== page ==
Haute couture literally translates as ‘high dressmaking’ (French: haute– high / couture– dressmaking, sewing, seaming) and represents a handmade, custom-fitted clothing production of the finest materials. For centuries, it has been exemplary of the triumph of a fusion that combines novelty and synergy with social and personal needs. It is the art of dressmaking, crafting and tailoring at its finest. A single dress can take up to one thousand hours to make and cost you twenty to thirty times as many dollars. But, to be fair, the work of art created is oftentimes priceless. The home of haute couture is Paris, where the term is protected by law and the couturiers must meet a rigorous set of criteria, and it has been like that for 300 years. Speaking of the criteria, they were first established in 1945 and later updated in 1992. The Chambre de Commerce et d’Industrie de Paris guidelines, regulated by the Chambre Syndicale de la Haute Couture, state that members must: design made-to-order clothing for private clients, with one or more fittings; have a Parisian atelier employing at least 15 members of full-time staff; employ at least 20 full-time technical staff in at least one atelier; and present to the public a collection of at least 50 original designs twice a year in January and July comprising both day and evening garments.
…and now, Ecole de la Chambre Syndicale de la Haute Couture
If you are wondering what defined couture fashion as we know it today, we have to go back to the court of Louis XIV. He was a true ambassador of the Parisian fashion who used to send life-sized fashion dolls to every European Court. Foreign dressmakers then studied the clothes they received, footwear, accessories and hats and replicated them for the local nobles. The first couturier we know of is Jeanne-Marie Rose Bertin, who designed clothing for Marie Antoinette. She dressed the queen from 1770 to 1792 (the year of her dethronement) and is the sole culprit for gravity-defying pouf hairstyle of the century.
(“Grand habit” or court robe with train, “en fourreau”, and petticoat, said to belong to Marie-Antoinette of France, attributed to the dressmaker Marie-Jean “Rose” Bertin (1747 – 1813) Silk satin, applique, embroidered with metal threads, chenille, sequins and applied glass pastes 1780’s, altered in 1870’s Bourbon)
However, it took another two hundred years and an Englishman to put haute couture into the practice we know today. In the mid 19th century, designer Charles Frederick Worth created unique pieces for his wealthy clients and was the first designer to prepare a portfolio of his designs which he presented on live models at the House of Worth in Paris. Clients were offered the opportunity to select design, color of the fabric and pertaining accessories that were duplicated and made-to-fit in Worth’s fashion atelier. The rest is pretty much history we all know. By the beginning of the 20th century, couture houses, such as Lanvin, Chanel and Dior, served as the training grounds for the next generation of high fashion designers who emerged in the 1960s.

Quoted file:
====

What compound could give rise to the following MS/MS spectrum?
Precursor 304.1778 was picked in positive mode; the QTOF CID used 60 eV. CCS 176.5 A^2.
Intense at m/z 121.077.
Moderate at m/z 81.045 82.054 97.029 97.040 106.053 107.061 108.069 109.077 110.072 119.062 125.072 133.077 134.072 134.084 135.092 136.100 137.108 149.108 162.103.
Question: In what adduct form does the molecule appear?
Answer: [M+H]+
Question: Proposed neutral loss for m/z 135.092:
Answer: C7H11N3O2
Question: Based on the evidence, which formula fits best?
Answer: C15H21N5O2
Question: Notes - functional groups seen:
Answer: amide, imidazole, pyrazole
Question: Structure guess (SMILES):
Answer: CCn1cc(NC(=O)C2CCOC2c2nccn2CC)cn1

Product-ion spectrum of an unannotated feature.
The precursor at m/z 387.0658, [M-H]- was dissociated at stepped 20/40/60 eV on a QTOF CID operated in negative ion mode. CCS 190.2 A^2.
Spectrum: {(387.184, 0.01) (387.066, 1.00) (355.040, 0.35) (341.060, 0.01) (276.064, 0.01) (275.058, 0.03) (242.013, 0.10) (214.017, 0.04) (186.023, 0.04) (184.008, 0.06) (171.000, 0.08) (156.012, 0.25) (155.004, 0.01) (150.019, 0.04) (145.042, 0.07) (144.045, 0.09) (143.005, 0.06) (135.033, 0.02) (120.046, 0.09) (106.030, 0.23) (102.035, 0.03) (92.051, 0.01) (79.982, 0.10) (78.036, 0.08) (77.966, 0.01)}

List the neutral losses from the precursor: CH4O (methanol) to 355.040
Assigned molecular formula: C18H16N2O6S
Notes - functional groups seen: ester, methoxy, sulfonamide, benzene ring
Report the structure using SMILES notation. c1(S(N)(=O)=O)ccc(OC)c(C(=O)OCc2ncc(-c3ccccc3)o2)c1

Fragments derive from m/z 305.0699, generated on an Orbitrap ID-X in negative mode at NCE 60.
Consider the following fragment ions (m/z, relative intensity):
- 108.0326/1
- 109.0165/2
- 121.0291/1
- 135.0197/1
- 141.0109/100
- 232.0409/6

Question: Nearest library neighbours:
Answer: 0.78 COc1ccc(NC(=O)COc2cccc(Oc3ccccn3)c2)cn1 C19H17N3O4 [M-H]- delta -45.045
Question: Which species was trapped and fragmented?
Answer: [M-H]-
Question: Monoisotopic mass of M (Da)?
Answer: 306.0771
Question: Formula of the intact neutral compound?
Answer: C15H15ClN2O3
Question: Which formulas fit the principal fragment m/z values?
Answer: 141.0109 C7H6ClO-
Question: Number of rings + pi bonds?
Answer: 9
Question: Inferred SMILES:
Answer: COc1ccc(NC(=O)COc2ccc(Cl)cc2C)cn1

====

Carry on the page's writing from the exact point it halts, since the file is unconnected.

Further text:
(Couture Maison Worth, Paris, photo credit: La Belle Époque)
The most recognized couturiers of the last century are Yves Saint Laurent, Pierre Cardin, Emanuel Ungaro, Christian Lacroix, Jean Paul Gaultier and Thierry Mugler. But, don’t be fooled! Paris did become a capital of high fashion (read: a place of worship), but haute couture could be found in other parts of the world, as well. Foreign designers who managed to get accepted by the Chambre Syndicale de la Haute Couture are: Giambattista Valli, Elie Saab, Versace, Valentino and Armani. Although it is a common misconception Zuhair Murad and Schiaparelli are already members, they still hold the status of ‘invited designers’.
(Christian Lacroix Haute Couture 1996, photo credit: Steven Meisel)
(John Galliano for Christian Dior, Fall/Winter 2007/2008, photo credit: Vogue)
Haute couture still remains the most intriguing part of fashion design. It represents ultimate imagination, a paragon of most beautiful clothing that can be envisioned and made at any time. It is a synonym for quality, luxury, uniqueness, style and ultimate beauty. The last couple of years have been challenging for fashion industry (Versace was forced to stop holding shows between 2004 and 2012 due to recession), but we still witnessed some amazing haute couture events. In 2014, Christian Dior presented the first haute couture show in Shanghai, while Karl Lagerfeld staged Fendi Autumn/Winter 2016 couture show on the Trevi fountain in Rome. In celebration of Fendi’s 90th anniversary, the models literally walked on water.
(Fendi Haute Couture show, Autumn/Winter 2016, Trevi fountain in Rome, photo credit: Vogue)
(Dior show in Shanghai, Autumn/Winter 2014, photo credit: CNN)
Although many designer today focus more on ready-to-wear and capsule collections, selling a dream is still a quite profitable business. For instance, a Chanel couture suit in 2002 cost 20.000 dollars. By mid 2004, its price escalated to 50.000 dollars. Today, it’s worth approximately 100.000 dollars. Even though couture houses create a limited amount of pieces (Chanel has 150 regular clients and Dior creates 20 couture gowns per year), their businesses will never go through a crisis because their clients buy a dream of the intangible, a dream of chic cachet, of beauty, desirability and exclusiveness that the ordinary person cannot buy into.
Cover photo credit: Dior atelier in Paris, vogue.com